Book review: 'The Erl-King' by Michel Tournier (Trs Barbara Bray)


First published in 1970, The Erl-King is very much a novel of its time and place; a product of continental Europe still heavy with memories of the Second World War and struggling to reconcile notions of victory and defeat with the ideological contest between East and West.

The tale’s protagonist is a Frenchman of middlish age, Abel Tiffauges, who recounts his early life through a series of diary entries in the year before war breaks out in 1939. A misfit at school, young Tiffauges found salvation in the friendship of a Christ-like classmate, who subsequently died in a fire. His overwhelming need to reclaim a lost innocence and sense of identity increasingly comes to dominate his adult life. He sees signs everywhere but cannot always interpret them.

War saves Tiffauges, first from charges relating to an alleged child rape and then, when he is captured by the invading Nazis, from the weakness and introverted vanity of France itself. A series of bizarre turns lead him from prisoner of war to the employ of Reichsmarschall Hermann Göring and, finally, to take effective charge of a school for youthful SS recruits.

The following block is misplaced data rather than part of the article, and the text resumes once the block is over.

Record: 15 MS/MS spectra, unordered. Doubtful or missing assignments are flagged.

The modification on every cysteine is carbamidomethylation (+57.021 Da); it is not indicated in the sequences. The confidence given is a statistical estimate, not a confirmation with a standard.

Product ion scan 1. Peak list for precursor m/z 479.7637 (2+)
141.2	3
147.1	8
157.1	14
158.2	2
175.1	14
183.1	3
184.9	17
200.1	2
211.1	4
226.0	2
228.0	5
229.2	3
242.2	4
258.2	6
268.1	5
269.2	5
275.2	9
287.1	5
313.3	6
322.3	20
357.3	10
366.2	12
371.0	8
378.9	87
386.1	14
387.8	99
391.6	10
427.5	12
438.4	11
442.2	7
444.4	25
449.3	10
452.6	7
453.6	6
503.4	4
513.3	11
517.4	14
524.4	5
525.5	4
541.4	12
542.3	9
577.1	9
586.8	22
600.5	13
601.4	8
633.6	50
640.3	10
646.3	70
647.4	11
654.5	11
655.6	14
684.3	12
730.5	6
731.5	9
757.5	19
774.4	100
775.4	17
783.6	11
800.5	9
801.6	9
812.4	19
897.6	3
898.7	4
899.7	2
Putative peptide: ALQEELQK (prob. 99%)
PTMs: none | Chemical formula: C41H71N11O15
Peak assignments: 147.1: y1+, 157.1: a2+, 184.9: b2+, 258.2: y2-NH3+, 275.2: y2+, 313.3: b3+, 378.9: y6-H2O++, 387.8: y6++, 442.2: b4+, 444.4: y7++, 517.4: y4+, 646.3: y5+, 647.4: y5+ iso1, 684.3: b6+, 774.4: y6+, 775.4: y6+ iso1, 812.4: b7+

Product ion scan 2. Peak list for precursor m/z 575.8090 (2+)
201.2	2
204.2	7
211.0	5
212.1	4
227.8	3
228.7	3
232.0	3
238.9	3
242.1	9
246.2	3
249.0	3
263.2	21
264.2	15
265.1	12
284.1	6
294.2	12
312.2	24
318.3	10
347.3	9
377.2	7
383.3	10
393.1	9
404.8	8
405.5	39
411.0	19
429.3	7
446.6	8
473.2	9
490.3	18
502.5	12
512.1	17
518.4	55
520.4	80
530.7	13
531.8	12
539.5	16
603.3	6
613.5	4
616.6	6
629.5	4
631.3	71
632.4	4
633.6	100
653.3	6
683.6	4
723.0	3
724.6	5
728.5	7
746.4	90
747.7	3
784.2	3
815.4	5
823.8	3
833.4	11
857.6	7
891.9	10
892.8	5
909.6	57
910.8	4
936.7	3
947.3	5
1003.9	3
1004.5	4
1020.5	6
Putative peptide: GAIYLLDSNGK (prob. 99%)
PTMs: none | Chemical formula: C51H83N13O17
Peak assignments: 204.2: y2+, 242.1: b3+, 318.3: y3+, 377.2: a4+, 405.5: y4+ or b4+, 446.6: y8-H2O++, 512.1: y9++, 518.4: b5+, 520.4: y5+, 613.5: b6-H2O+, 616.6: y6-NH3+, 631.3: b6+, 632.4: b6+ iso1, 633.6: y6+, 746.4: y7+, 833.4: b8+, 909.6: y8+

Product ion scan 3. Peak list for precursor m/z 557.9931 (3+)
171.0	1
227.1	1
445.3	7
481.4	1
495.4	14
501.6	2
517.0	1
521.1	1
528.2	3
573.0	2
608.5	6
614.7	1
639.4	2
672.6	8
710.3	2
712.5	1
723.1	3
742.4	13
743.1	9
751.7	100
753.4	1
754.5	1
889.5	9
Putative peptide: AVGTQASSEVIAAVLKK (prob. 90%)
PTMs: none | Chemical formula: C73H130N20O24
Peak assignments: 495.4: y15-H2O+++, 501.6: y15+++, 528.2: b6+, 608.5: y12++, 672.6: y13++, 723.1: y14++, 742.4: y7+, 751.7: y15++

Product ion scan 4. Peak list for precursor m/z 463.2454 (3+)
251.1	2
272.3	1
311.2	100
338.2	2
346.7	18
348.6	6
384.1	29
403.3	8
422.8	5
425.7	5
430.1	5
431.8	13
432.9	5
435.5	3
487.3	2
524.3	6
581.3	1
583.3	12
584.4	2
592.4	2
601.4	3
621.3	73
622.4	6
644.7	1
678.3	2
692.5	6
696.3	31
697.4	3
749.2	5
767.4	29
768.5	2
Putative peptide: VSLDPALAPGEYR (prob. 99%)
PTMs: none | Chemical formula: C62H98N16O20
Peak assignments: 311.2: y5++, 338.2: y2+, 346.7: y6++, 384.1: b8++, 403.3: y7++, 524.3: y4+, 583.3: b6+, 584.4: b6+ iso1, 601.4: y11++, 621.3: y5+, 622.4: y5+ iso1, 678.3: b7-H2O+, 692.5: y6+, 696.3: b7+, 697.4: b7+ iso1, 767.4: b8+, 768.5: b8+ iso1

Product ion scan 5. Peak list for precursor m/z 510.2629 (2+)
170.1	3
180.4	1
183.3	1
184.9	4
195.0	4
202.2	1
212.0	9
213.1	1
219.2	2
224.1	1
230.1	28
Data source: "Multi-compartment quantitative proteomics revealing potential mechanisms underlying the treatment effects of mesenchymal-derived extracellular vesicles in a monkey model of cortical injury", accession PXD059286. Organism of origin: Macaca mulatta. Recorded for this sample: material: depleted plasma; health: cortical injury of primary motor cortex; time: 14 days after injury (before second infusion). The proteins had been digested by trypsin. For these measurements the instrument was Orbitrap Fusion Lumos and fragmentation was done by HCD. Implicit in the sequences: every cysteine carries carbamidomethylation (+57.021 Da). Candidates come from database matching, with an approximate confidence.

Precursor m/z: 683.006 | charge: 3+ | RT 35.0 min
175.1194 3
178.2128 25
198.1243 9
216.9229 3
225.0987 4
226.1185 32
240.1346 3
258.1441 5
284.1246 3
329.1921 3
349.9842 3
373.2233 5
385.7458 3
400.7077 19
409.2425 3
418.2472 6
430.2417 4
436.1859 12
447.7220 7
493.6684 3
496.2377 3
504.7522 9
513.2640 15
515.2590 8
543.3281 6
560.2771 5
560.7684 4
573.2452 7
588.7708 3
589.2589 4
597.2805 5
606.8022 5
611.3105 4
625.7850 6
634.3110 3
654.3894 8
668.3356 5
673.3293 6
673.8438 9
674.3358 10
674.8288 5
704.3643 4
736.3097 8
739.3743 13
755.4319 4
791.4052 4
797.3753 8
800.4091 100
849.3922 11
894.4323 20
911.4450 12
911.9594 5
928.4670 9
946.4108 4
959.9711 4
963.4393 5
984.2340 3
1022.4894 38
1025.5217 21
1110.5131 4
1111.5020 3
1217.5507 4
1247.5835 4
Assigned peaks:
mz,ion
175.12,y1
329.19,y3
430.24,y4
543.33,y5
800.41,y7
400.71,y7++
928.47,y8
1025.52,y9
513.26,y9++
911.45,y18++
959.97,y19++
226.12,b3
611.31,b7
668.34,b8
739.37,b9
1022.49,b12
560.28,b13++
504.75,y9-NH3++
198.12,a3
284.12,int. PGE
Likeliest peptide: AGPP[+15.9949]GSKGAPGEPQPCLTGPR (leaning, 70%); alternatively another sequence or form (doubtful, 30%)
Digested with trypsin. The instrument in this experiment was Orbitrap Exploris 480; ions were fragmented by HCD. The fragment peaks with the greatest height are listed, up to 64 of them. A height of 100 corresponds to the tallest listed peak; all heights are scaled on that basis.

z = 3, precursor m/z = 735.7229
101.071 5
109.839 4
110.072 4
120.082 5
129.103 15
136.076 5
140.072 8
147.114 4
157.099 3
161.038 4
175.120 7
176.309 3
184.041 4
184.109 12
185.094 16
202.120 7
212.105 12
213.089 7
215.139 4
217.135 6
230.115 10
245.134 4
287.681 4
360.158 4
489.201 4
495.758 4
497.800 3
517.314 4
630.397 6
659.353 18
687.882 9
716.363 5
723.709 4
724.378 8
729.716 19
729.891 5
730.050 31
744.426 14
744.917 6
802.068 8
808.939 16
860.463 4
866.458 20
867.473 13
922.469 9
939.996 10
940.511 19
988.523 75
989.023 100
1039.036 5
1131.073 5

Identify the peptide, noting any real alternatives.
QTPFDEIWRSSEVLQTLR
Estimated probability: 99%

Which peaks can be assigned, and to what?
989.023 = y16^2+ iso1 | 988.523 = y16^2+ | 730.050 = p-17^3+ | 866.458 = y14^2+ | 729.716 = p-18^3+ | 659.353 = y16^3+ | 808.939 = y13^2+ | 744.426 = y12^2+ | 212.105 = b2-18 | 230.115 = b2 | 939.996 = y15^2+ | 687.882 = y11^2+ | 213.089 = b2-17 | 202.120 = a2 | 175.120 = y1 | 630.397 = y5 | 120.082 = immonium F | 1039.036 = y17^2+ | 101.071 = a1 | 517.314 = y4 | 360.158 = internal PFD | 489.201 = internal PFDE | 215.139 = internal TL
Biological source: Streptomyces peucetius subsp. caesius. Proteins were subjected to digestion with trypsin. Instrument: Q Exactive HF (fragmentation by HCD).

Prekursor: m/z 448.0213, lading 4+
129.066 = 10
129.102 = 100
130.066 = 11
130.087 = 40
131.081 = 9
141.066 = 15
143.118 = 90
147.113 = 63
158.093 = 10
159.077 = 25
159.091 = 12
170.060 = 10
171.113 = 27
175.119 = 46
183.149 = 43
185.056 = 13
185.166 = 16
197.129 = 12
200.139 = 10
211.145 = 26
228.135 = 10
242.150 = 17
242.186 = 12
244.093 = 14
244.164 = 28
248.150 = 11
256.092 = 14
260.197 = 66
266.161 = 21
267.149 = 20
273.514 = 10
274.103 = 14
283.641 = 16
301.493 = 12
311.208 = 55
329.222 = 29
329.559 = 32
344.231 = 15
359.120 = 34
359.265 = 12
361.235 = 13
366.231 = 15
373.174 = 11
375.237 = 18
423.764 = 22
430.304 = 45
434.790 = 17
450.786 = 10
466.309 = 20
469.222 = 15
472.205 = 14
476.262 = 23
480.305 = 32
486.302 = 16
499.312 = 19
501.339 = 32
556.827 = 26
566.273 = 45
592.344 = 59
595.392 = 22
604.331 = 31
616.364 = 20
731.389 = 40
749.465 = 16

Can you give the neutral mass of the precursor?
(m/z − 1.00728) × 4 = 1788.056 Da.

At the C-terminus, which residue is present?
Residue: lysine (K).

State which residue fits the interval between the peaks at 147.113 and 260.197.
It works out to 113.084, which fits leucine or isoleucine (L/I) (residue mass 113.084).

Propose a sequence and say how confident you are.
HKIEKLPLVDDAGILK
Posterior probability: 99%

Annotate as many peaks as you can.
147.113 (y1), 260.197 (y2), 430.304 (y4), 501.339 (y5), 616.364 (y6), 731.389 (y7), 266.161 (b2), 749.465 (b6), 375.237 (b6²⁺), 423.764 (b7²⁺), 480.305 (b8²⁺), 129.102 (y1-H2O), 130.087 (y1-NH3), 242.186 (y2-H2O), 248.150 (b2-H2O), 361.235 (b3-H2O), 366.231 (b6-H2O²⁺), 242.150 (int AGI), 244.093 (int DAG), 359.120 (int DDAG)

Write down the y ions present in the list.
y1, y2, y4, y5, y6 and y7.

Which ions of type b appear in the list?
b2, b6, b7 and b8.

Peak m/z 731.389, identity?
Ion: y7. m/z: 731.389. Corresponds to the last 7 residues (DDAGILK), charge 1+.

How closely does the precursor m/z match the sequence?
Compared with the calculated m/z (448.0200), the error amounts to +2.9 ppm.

Michel Tournier conjures his story largely through the same, first person-focused form of magical realism that had brought Günter Grass such celebrity a few years before The Erl-King’s appearance. Tournier’s prose – dexterously translated by Barbara Bray – is often more straightforwardly dramatic than Grass’s, though no less striking. A scene in which Göring greedily encounters the testicles of a freshly-killed stag is stupefyingly memorable.

Nevertheless, it is the thematic symbolism – often weird, sometimes shocking, frequently haunting – that makes The Erl-King such a profound novel. Tiffauges wishes to follow the example of his school’s patron saint, St Christopher, as a bearer of innocents, yet he has the appearance of an ogre. He struggles to find a sense of self, identifying more often with beast than his fellow man, and in his search for clarity of purpose he is often met with suspicion.

It is here, ultimately, that The Erl-King comes into its own: by unravelling the paradox of Nazism’s attraction to, yet final perversion of, purity, nature and the preciousness of life itself. Tiffauges’s own entrapment in this conundrum can only be broken by the resurrection of a faith and of a fate glimpsed long before but fully realised only in the cataclysmic finale of 1945. It is riveting stuff.